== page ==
Article: Jainism and Islam

Contributed by Audrey Truschke

Destruction of Jain images

Enormous Digambara statues of Jinas were carved in the 15th century. The reasons are unclear but the images in Gwalior, Madhya Pradesh, may have been created to withstand the end of the world. Emperor Babur ordered many of the naked figures mutilated.

Mutilated figures at Gwalior
Image by geohs © CC BY-NC-SA 3.0

Although relations between the two communities were amicable overall, Jains repeatedly encountered Muslim iconoclastic beliefs and practices. At different times Muslims both destroyed temples and criticised the worshipping of images, practised by mūrti-pūjak Jains.

Early on, Muslims based in Central Asia raided parts of the subcontinent, largely in search of wealth. After the establishment of Islamic kingdoms in India, temple destruction was often politically driven. Many modern accounts exaggerate the frequency of Islamic iconoclastic attacks in India and uncritically assume that they were motivated by religious zealotry. Scholars still need to conduct further research to understand the complex interplay of political, cultural, religious and financial factors that fed into Islamic iconoclasm.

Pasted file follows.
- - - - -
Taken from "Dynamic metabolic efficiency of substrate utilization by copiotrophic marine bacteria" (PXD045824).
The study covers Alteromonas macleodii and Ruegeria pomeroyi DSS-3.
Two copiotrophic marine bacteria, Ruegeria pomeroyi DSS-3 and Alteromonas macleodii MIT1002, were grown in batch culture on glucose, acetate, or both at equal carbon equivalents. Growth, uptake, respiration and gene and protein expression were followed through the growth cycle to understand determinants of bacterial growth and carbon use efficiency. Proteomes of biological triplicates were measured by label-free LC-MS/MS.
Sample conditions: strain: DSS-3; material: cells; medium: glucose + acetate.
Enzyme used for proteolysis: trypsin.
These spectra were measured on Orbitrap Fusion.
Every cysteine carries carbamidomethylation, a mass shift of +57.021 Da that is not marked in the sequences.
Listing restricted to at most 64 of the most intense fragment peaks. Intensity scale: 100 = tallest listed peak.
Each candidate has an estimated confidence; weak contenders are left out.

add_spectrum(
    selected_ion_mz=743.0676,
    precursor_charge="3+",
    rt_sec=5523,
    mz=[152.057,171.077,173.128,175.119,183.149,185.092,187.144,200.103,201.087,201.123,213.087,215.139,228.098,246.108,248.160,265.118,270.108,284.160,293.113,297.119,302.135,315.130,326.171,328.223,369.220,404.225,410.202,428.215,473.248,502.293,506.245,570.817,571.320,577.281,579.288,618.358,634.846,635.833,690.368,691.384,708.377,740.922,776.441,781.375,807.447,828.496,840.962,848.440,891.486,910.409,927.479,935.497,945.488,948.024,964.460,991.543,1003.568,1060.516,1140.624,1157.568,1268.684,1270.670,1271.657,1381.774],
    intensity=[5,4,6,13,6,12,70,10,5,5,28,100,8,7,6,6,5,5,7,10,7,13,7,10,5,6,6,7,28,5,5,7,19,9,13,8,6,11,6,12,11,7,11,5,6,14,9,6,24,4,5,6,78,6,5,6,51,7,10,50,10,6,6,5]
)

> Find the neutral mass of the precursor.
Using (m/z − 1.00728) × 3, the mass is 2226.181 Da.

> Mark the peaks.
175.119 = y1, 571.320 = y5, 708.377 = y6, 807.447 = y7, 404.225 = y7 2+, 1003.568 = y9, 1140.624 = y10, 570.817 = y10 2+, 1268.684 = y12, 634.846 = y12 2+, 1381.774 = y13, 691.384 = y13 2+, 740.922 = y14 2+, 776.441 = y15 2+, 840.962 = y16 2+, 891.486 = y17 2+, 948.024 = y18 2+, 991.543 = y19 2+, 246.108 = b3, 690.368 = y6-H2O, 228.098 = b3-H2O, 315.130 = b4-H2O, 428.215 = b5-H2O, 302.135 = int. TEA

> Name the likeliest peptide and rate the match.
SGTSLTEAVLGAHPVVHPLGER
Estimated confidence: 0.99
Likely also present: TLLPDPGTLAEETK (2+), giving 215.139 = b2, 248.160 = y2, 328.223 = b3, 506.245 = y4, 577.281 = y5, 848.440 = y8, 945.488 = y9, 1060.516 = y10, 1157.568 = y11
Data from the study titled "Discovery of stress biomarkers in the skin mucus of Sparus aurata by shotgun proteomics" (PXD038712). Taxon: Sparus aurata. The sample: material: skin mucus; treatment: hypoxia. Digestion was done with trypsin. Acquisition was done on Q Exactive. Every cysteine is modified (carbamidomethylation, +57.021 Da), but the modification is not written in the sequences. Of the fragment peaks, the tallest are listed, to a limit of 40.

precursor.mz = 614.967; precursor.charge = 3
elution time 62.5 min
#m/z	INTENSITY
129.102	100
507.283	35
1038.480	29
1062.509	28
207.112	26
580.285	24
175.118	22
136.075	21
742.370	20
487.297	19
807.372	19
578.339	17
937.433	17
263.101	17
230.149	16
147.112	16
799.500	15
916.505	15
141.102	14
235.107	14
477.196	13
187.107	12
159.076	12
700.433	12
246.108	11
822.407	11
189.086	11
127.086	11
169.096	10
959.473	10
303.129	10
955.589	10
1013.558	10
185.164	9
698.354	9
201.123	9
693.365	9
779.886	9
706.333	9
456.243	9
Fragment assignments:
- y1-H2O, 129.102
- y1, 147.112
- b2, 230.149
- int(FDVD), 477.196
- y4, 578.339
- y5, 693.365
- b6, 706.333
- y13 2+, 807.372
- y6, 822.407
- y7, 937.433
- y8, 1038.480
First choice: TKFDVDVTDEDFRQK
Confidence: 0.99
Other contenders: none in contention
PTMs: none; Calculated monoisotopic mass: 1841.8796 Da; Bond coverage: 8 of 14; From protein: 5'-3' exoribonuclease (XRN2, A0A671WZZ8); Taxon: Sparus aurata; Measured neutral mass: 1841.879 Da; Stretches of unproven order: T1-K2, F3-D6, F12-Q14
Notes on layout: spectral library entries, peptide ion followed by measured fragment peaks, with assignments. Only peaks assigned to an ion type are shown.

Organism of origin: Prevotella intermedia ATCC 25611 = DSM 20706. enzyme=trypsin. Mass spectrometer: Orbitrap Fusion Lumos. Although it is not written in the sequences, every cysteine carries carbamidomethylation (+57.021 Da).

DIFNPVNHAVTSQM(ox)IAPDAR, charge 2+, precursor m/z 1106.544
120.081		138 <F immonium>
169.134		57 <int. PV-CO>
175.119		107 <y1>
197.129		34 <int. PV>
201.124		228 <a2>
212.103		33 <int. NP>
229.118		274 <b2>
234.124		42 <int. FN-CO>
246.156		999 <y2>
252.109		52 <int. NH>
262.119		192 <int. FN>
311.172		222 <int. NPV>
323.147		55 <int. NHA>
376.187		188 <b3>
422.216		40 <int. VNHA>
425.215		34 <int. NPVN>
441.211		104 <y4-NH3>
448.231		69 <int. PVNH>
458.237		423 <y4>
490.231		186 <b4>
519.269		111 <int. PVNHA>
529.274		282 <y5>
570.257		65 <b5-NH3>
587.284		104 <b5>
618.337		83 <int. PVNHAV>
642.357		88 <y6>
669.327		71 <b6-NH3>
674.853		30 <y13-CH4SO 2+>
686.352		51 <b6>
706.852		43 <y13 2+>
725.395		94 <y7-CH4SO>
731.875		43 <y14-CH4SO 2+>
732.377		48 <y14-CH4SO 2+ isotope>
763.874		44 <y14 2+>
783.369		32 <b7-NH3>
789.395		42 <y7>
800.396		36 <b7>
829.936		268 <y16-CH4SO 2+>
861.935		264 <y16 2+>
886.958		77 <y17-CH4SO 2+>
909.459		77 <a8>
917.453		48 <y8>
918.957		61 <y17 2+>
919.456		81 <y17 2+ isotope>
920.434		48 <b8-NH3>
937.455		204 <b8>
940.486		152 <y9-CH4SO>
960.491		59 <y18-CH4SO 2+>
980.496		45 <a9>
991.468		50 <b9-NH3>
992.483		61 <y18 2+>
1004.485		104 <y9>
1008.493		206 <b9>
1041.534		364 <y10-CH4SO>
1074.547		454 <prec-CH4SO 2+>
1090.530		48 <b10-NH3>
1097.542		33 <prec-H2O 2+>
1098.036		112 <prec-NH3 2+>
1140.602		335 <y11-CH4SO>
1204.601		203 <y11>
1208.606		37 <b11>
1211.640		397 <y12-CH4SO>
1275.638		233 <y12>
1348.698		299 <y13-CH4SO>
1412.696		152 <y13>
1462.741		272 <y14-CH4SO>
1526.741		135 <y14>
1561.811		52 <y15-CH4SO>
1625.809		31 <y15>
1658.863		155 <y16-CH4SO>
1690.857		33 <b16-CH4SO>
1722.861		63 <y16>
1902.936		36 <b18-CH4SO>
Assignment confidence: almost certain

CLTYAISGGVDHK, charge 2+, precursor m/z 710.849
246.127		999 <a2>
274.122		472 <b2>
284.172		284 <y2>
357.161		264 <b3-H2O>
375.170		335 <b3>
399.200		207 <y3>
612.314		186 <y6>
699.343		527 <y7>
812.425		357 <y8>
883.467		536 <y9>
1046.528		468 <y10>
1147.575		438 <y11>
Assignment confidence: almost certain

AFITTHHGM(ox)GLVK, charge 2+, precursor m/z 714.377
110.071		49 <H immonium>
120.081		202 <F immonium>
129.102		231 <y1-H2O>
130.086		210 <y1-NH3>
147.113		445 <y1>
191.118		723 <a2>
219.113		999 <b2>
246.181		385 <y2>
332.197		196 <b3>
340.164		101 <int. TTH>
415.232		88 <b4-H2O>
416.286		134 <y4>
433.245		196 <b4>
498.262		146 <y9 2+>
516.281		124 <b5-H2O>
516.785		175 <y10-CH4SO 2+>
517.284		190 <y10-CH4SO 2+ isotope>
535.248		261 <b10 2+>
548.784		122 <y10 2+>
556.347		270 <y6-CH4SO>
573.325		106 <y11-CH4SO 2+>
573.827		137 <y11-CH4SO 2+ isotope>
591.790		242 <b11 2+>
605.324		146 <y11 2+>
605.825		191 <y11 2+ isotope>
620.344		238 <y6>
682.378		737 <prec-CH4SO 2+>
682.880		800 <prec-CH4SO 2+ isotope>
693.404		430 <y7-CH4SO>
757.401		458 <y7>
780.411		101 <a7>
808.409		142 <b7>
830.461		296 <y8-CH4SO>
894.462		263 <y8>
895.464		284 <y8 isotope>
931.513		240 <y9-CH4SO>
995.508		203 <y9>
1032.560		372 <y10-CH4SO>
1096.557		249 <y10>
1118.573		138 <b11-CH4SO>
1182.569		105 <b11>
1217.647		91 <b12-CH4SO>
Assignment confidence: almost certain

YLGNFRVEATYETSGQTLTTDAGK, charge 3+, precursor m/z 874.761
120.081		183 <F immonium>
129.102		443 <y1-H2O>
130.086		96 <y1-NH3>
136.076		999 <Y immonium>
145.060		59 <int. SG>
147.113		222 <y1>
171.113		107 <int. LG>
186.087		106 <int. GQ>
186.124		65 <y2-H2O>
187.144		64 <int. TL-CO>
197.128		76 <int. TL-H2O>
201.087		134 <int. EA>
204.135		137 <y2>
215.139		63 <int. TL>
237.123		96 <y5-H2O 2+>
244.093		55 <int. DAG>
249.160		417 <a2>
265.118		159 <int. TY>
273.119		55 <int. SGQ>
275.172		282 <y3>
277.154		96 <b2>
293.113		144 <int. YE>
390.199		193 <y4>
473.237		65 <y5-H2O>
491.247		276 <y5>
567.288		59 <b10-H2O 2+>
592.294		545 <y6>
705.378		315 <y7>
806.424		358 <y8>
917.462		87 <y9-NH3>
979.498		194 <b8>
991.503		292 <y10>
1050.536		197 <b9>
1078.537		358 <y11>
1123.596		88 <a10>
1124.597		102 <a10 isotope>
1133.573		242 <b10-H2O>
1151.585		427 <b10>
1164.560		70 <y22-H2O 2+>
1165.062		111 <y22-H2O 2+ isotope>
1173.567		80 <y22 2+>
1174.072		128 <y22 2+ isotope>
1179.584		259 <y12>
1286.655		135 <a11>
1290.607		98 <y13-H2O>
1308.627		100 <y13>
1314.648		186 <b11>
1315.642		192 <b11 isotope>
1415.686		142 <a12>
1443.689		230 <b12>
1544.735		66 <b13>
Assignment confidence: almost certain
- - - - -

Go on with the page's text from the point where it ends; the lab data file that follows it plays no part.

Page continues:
Jains responded to these violent episodes in many different ways. Their reactions also changed significantly from the pre-modern to the modern period. Before European colonialism, many Jains viewed attacks on temples and religious statues as signs of inevitable social deterioration in the current era and did not link iconoclasm to Islamic beliefs. Only in the 19th century does clear evidence emerge that Jains began to view iconoclasm as a specifically Islamic religious notion that can be traced to the teachings of Muhammad.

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